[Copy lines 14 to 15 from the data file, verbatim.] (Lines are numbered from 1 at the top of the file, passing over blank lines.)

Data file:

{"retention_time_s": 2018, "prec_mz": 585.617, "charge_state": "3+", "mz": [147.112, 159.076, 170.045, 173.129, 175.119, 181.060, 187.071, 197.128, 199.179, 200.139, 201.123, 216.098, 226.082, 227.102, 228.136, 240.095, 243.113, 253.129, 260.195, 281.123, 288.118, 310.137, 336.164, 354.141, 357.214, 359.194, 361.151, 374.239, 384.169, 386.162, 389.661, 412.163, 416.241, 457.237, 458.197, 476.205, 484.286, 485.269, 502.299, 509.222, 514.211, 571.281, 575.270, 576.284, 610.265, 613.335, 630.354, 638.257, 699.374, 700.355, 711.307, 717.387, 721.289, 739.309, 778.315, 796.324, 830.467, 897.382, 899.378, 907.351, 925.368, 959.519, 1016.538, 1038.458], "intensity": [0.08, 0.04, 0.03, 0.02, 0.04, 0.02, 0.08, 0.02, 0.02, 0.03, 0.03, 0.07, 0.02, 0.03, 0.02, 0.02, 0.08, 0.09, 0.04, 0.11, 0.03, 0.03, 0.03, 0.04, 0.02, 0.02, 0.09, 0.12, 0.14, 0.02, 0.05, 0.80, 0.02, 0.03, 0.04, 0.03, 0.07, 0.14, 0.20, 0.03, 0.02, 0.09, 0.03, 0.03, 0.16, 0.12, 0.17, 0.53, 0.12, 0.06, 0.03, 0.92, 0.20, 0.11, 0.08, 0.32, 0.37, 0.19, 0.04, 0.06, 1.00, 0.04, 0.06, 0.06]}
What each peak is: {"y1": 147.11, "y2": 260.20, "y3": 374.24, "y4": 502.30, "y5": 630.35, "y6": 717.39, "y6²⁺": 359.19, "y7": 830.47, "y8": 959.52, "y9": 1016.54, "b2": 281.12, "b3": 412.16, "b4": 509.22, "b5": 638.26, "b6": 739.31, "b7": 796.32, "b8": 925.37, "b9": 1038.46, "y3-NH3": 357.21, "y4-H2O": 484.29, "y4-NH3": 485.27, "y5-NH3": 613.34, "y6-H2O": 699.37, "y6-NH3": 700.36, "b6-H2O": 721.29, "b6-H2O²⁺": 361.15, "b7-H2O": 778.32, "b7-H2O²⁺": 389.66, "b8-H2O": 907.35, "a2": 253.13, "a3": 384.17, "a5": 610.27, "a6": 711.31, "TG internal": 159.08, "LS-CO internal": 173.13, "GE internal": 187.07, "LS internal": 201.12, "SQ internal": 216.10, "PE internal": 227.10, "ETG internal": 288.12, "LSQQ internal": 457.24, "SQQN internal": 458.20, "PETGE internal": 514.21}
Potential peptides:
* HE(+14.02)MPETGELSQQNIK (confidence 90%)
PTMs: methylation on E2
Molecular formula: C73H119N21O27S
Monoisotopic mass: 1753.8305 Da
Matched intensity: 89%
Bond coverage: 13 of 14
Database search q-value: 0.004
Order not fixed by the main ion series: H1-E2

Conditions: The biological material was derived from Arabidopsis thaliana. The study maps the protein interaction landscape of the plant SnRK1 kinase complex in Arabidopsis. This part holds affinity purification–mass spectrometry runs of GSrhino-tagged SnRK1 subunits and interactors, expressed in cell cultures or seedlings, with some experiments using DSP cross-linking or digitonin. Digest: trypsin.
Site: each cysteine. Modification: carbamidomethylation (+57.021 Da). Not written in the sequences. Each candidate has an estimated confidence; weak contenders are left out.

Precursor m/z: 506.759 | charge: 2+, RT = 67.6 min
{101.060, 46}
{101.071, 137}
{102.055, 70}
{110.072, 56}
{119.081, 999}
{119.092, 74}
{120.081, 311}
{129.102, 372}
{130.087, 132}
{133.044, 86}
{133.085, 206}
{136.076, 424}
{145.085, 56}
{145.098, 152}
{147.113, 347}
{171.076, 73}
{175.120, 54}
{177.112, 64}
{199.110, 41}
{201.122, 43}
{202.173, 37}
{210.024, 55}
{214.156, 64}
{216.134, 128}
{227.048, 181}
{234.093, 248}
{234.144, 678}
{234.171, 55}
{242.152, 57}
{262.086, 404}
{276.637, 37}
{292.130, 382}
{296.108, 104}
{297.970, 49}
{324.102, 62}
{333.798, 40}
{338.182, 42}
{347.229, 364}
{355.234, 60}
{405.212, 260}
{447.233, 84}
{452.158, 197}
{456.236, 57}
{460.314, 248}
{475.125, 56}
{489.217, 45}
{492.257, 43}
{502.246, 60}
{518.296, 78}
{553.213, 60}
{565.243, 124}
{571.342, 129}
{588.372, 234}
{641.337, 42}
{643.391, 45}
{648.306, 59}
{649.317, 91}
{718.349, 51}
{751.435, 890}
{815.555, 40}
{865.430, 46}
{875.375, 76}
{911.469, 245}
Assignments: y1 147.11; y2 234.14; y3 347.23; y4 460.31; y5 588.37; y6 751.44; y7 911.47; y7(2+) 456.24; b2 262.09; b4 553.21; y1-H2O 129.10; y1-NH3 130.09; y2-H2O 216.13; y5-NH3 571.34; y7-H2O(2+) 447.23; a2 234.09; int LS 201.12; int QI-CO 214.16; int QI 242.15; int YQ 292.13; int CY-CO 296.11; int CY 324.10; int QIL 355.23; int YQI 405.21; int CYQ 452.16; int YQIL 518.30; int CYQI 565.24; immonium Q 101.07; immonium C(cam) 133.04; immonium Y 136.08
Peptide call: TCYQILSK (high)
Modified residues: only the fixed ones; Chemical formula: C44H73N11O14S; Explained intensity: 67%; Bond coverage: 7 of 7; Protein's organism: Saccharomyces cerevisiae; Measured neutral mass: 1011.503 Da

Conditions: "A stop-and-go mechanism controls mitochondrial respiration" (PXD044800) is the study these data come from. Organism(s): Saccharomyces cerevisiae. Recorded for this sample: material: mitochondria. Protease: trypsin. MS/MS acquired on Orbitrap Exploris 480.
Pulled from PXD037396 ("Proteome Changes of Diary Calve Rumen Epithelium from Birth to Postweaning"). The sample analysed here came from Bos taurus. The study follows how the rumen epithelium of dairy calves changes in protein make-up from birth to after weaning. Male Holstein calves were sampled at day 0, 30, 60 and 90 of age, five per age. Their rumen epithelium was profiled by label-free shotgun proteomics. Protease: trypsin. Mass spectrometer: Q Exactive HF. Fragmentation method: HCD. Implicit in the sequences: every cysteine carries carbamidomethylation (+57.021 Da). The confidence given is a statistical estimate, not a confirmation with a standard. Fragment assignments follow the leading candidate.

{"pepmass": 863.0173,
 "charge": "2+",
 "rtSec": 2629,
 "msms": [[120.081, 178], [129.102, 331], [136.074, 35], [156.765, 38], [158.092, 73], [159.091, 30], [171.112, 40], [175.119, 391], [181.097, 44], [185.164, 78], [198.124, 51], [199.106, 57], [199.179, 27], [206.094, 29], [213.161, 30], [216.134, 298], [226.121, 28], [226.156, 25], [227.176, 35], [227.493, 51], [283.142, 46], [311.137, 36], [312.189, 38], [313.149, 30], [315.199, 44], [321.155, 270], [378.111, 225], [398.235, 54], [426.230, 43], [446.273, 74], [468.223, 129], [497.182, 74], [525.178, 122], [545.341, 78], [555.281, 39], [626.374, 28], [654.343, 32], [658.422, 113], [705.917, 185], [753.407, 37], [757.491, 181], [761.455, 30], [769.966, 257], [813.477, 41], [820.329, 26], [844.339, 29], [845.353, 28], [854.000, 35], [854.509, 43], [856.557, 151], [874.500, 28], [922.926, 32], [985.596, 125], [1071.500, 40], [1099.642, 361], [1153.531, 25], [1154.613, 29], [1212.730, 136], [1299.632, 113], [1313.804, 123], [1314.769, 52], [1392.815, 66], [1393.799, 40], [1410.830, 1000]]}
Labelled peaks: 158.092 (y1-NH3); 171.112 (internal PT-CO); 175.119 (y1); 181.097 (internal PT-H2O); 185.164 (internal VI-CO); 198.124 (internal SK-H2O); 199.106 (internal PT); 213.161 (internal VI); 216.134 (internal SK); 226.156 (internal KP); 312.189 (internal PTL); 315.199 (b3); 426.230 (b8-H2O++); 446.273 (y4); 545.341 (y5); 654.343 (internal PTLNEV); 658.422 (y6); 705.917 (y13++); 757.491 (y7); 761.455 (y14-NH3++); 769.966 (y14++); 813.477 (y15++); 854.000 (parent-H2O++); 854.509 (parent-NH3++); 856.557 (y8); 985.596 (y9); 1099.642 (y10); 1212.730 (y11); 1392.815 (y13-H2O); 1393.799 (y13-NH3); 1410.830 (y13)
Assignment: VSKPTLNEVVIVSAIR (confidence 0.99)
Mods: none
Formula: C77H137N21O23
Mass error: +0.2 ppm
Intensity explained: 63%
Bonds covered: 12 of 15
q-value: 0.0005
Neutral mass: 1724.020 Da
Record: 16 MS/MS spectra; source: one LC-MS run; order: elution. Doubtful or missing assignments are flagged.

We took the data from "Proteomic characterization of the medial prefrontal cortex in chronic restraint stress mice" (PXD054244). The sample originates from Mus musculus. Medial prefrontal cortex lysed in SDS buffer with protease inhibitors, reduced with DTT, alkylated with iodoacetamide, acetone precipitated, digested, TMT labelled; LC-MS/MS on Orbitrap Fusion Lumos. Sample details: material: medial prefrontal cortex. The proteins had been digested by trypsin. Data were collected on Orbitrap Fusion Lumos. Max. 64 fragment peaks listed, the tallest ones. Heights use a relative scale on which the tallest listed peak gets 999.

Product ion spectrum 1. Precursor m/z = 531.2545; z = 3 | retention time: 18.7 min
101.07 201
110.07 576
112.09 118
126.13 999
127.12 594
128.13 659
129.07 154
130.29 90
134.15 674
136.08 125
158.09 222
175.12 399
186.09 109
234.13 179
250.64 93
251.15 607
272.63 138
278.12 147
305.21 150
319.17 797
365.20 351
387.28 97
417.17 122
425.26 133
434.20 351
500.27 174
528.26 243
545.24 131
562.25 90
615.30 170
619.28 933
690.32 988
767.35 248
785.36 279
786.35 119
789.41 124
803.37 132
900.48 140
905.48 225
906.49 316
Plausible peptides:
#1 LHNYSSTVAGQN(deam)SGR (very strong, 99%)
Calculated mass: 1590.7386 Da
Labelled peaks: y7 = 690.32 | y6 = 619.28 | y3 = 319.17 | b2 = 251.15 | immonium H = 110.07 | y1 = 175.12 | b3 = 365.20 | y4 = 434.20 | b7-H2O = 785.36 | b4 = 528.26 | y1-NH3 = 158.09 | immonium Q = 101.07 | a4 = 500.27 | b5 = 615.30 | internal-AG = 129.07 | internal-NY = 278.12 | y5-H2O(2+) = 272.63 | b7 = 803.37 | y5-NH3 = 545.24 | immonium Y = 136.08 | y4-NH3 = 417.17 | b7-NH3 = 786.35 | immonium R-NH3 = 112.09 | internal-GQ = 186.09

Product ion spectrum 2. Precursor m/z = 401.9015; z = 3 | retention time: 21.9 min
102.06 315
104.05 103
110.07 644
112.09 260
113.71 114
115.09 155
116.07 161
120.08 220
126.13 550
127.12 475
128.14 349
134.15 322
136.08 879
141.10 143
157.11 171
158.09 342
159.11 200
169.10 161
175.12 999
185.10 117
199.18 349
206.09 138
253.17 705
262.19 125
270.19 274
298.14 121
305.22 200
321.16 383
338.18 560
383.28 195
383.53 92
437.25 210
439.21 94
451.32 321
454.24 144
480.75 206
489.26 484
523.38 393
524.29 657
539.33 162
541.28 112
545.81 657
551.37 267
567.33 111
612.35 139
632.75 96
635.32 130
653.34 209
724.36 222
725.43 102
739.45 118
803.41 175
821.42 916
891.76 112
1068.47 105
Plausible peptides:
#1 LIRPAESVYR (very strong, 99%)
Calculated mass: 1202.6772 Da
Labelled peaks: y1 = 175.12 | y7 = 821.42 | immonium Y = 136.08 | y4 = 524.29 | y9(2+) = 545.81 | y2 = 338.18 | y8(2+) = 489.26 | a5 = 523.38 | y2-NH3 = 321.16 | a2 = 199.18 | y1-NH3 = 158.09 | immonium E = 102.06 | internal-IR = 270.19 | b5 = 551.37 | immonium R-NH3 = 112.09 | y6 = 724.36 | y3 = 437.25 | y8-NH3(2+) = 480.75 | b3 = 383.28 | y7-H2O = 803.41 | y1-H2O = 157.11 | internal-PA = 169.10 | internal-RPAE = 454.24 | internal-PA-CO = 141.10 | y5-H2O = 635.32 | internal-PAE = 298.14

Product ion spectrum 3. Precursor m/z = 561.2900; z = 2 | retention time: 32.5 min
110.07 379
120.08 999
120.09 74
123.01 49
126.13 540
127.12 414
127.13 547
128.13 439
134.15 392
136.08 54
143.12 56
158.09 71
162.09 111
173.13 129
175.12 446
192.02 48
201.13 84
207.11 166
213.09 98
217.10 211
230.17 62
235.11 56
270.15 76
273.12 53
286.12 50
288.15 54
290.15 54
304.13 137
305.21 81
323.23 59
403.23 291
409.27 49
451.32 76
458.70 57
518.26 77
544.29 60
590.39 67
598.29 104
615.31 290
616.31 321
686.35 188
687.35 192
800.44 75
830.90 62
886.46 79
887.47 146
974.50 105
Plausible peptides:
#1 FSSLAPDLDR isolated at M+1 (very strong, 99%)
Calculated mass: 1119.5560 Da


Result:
Precursor m/z: 506.759 | charge: 2+, RT = 67.6 min
{101.060, 46}